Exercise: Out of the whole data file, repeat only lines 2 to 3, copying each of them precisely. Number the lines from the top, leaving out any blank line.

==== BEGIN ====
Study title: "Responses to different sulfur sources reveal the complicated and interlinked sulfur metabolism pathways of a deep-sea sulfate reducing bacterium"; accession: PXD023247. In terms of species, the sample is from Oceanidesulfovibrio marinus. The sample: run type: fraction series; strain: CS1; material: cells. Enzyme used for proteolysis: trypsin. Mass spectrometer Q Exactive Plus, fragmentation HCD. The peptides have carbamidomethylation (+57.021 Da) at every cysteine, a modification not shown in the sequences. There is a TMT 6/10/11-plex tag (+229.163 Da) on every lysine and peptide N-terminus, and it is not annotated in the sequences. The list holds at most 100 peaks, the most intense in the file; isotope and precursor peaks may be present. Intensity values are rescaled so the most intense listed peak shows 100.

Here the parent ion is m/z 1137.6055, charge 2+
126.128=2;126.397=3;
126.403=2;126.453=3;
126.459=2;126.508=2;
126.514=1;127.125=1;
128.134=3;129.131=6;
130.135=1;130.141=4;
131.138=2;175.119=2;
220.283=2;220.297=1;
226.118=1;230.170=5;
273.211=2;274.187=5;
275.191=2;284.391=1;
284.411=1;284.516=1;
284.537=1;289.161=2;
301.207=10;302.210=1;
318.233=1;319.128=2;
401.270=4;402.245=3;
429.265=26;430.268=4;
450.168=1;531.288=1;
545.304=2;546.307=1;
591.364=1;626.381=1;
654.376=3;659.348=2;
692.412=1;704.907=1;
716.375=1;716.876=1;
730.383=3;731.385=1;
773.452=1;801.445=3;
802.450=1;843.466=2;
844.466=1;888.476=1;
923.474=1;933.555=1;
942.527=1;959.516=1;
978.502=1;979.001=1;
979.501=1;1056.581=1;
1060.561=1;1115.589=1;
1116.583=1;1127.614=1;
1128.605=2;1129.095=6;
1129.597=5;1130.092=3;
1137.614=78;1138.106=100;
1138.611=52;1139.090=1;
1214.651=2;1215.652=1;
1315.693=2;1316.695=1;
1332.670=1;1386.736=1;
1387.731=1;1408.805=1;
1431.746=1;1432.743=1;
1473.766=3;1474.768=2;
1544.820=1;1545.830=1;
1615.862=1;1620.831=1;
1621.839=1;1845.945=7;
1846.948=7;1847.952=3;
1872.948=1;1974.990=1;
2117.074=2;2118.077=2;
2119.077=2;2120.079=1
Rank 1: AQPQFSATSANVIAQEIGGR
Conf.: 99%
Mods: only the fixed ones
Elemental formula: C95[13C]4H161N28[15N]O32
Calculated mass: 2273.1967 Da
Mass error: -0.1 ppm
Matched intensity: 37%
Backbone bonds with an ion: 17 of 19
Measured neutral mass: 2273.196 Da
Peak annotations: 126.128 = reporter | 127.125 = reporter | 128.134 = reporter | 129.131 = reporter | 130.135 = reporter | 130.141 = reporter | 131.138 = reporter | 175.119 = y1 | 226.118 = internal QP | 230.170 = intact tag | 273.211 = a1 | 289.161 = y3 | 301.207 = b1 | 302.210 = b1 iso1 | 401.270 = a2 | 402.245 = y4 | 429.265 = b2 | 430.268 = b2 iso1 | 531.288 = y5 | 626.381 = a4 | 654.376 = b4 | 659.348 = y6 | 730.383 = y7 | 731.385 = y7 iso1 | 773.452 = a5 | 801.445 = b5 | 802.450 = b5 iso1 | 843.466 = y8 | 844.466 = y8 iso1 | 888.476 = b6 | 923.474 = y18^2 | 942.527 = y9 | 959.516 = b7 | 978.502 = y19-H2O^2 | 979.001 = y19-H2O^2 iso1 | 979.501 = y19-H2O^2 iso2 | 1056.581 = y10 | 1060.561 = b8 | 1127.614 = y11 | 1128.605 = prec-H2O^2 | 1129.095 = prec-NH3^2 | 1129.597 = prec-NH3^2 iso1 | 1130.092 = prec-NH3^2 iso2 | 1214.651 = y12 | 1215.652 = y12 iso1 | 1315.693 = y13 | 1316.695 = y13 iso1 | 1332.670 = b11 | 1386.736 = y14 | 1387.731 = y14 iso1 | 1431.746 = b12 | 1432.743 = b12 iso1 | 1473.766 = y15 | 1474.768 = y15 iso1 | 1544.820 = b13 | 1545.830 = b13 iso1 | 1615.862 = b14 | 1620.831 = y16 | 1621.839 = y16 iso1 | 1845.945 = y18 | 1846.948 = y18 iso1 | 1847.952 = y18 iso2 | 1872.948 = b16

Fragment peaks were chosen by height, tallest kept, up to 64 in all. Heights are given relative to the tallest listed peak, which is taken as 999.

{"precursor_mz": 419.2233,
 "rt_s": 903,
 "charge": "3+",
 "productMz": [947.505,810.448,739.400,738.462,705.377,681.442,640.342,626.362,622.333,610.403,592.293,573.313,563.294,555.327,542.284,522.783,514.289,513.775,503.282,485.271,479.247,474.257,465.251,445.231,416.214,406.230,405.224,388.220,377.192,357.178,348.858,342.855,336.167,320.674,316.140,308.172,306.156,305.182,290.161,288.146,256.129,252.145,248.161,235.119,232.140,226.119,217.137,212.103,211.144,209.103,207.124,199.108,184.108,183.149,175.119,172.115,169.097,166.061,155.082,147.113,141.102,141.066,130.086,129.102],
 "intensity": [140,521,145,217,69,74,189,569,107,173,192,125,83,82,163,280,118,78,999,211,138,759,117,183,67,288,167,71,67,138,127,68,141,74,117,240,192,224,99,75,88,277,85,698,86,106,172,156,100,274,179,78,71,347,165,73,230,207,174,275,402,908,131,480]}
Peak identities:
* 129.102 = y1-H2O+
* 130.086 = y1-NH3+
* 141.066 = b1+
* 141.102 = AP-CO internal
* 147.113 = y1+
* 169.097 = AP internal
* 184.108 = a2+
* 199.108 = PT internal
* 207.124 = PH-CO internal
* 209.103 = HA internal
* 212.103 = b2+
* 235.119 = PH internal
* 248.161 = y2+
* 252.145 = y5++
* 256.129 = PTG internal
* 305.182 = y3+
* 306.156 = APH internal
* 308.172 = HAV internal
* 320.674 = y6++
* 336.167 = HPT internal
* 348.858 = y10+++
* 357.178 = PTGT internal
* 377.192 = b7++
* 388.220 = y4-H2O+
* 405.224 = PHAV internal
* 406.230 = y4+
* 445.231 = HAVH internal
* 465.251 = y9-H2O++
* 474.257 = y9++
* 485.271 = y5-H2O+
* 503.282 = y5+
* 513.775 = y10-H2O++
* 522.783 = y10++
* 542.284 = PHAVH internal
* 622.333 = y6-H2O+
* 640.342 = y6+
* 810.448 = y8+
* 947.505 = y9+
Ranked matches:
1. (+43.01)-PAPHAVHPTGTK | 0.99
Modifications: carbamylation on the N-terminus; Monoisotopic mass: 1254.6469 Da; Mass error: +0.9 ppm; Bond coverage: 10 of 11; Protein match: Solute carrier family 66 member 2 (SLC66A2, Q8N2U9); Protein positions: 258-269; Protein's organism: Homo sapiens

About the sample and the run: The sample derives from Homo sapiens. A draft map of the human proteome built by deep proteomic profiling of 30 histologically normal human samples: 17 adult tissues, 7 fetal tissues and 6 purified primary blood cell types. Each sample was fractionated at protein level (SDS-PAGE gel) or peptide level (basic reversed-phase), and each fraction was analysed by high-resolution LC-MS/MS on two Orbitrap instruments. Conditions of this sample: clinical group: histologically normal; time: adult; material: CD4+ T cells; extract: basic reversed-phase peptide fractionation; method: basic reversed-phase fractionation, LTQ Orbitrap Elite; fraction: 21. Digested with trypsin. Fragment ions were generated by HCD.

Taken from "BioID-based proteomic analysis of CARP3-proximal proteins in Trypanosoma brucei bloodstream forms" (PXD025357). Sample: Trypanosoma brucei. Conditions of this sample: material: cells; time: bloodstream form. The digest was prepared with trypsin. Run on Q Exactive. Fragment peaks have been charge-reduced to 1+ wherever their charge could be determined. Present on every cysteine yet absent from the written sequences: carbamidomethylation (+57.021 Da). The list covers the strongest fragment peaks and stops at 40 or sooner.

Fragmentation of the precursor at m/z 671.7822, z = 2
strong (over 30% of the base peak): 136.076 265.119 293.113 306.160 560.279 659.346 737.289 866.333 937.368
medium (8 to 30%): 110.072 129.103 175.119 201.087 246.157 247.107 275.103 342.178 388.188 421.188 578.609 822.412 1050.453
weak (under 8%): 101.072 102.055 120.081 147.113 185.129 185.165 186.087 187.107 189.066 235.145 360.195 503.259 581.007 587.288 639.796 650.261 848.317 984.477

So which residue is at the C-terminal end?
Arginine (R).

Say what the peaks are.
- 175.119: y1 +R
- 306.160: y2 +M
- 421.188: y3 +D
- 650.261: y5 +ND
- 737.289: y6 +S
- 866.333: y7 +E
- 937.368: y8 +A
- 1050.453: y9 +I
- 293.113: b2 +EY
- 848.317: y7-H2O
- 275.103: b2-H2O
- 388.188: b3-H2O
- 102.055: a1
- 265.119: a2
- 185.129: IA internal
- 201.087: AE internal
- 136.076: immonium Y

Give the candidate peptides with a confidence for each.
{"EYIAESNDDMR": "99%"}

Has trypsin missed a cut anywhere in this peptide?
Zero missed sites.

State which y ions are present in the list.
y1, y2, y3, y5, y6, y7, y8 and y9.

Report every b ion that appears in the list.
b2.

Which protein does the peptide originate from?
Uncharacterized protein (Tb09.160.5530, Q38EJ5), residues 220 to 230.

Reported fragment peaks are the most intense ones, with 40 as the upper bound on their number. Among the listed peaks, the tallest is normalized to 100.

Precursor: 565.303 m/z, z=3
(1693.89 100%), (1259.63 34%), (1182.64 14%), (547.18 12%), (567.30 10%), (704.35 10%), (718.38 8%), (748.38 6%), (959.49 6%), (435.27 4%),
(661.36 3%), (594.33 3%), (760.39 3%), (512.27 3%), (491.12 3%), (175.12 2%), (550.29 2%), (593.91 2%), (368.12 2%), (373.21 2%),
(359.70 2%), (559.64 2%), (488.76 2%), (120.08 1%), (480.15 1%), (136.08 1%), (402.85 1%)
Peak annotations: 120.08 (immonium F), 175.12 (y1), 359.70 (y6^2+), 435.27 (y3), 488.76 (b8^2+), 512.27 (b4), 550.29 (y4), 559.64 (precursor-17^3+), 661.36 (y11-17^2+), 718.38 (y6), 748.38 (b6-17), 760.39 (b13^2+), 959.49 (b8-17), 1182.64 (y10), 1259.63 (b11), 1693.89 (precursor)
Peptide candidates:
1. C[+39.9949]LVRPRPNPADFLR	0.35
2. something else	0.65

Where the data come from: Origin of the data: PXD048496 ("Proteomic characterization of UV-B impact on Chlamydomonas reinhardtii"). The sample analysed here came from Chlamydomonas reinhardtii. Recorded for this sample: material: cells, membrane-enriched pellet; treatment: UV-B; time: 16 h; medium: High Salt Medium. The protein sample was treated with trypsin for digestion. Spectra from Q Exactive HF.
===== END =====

Here the parent ion is m/z 1137.6055, charge 2+
126.128=2;126.397=3;